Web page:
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Old 05-09-2008, 08:22 PM
 
46 posts, read 100,786 times
Reputation: 30
Quote:
Originally Posted by Humboldt1 View Post
Fine,

Unfortunately minorities who own their homes can be forced out due to higher property taxes.
That's a good point. I didn't think of that. Surprises me though that the increased value of their homes wouldn't offset that. If rents in a location can increase so drastically just over a few years, then the real estate values are going to be doing the same.

If you want to talk about being "displaced", don't talk about it as if it's just a new thing, or just a gentrification thing. Hundreds of thousands of people have been displaced in Chicago's history for non-gentrification reasons. Most of them were *not* minorities. And by "displaced", I mean literally forced to leave their homes, regardless of how much money they had.

Displacement is a really loaded term anyway, used by anti-gentrification activists, which has a different meaning than any real historic context. Historically, a displaced person is a refugee. Are the people moving out of gentrifying neighborhoods refugees? Or are they simply people relocating within a specific metropolitan area, to an economically and sociologically similar neighborhood that they used to live in, where they can get a better deal on housing costs? If residents are being displaced from Pilsen, do they really have no place to go? Is Pilsen the only working class Hispanic neighborhood in Chicagoland?

If potentially rising rents or taxes are that big of a concern, it's pretty easy to avoid neighborhoods that may be threatened by gentrification.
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Old 05-12-2008, 09:25 AM
 
Location: Volker, Kansas City, MO
12,062 posts, read 17,873,352 times
Reputation: 3597
I don't really think it's all about having no where else to go, but it sucks to have to leave your neighborhood after being there for many years, raising children etc.

That's not me saying I am anti-gentrification or that neighborhoods shouldn't be allowed to change naturally, I'm just saying it's important to look at it from the angle of someone who had to leave a neighborhood they loved - it's no fun and it would certainly make me sad.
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Old 05-12-2008, 12:57 PM
 
Location: Chicago, Tri-Taylor
2,013 posts, read 3,884,501 times
Reputation: 1055
The "had to" part of it really needs to be examined closer. I saw plenty of Hispanic families formerly of Pilsen paying $300k + for homes in Cicero and Berwyn during the housing boom. I'm sorry but if you're laying down that kind of scratch for a house, I have to seriously question how applicable the term "had to" is to your situation.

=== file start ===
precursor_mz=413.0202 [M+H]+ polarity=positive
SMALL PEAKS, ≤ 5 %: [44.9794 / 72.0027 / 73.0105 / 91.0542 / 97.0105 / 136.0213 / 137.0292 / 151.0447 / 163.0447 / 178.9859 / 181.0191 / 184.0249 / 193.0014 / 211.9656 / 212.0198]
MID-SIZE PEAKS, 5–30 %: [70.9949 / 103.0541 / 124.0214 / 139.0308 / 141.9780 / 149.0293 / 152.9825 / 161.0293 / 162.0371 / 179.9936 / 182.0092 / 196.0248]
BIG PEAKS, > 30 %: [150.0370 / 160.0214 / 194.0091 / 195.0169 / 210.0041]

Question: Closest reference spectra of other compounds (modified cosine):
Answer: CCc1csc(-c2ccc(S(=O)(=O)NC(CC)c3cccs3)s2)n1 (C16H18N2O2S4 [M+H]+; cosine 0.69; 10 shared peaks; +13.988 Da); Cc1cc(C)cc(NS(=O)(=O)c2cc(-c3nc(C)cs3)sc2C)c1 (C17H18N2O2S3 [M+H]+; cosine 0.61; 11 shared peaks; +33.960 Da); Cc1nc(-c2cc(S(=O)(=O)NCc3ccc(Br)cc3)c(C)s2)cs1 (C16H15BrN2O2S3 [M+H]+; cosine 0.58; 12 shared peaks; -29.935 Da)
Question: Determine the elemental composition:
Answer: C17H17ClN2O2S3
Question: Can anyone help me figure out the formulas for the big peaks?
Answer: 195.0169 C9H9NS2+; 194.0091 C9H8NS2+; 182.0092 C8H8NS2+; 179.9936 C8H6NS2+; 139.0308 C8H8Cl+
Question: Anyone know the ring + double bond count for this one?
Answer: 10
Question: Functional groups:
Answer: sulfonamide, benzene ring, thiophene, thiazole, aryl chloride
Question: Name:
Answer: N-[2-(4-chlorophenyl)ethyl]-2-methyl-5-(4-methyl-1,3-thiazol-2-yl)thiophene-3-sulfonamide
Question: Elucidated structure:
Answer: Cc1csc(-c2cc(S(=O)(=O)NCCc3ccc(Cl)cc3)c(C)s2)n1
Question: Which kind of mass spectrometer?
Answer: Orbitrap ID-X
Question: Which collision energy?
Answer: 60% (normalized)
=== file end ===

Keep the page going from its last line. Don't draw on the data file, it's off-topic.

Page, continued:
I'm also curious as to how high rents really are in Pilsen. Are they high enough to really push people out? I'm dubious of that. Isn't the anti-gentrification crusader who posted earlier paying $220/month? Again, I'm not a low income renter but I imagine you'd have to as poor as a bag of top soil to not be able to afford that.

Maybe the people being "pushed out" in reality don't like the changes they're seeing in Pilsen and are deciding to exercise voluntary choices to move elsewhere? It's hard to imagine anyone not wanting to live around someone like Rlynne but, hey, there may be a few. Anyone examine this, or are we just going on knee-jerk assumptions here?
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Old 05-12-2008, 01:53 PM
 
Location: Volker, Kansas City, MO
12,062 posts, read 17,873,352 times
Reputation: 3597
I wasn't speaking of Pilsen in particular, I'm not convinced they're far enough along the gentrification path to have seen the mass "displacement" (or whatever we're calling it) there, not yet anyway. And while that poster mentioned she spends 220 on rent, she's also sharing with 4 other people, which is always going to be cheaper than living on your own.

But it certainly happens and has happened. Anyone with a further interest in this topic should check out a book by a Columbia professor titled Root Shock: How Tearing Up City Neighborhoods Hurts America, and What We Can Do About It. (Available on Amazon)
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Old 05-12-2008, 02:42 PM
 
11,552 posts, read 3,880,629 times
Reputation: 3580
Default Price of house is meaningless if you can't afford the taxes

Quote:
Originally Posted by BRU67 View Post
The "had to" part of it really needs to be examined closer. I saw plenty of Hispanic families formerly of Pilsen paying $300k + for homes in Cicero and Berwyn during the housing boom. I'm sorry but if you're laying down that kind of scratch for a house, I have to seriously question how applicable the term "had to" is to your situation.

I'm also curious as to how high rents really are in Pilsen. Are they high enough to really push people out? I'm dubious of that. Isn't the anti-gentrification crusader who posted earlier paying $220/month? Again, I'm not a low income renter but I imagine you'd have to as poor as a bag of top soil to not be able to afford that.

Maybe the people being "pushed out" in reality don't like the changes they're seeing in Pilsen and are deciding to exercise voluntary choices to move elsewhere? It's hard to imagine anyone not wanting to live around someone like Rlynne but, hey, there may be a few. Anyone examine this, or are we just going on knee-jerk assumptions here?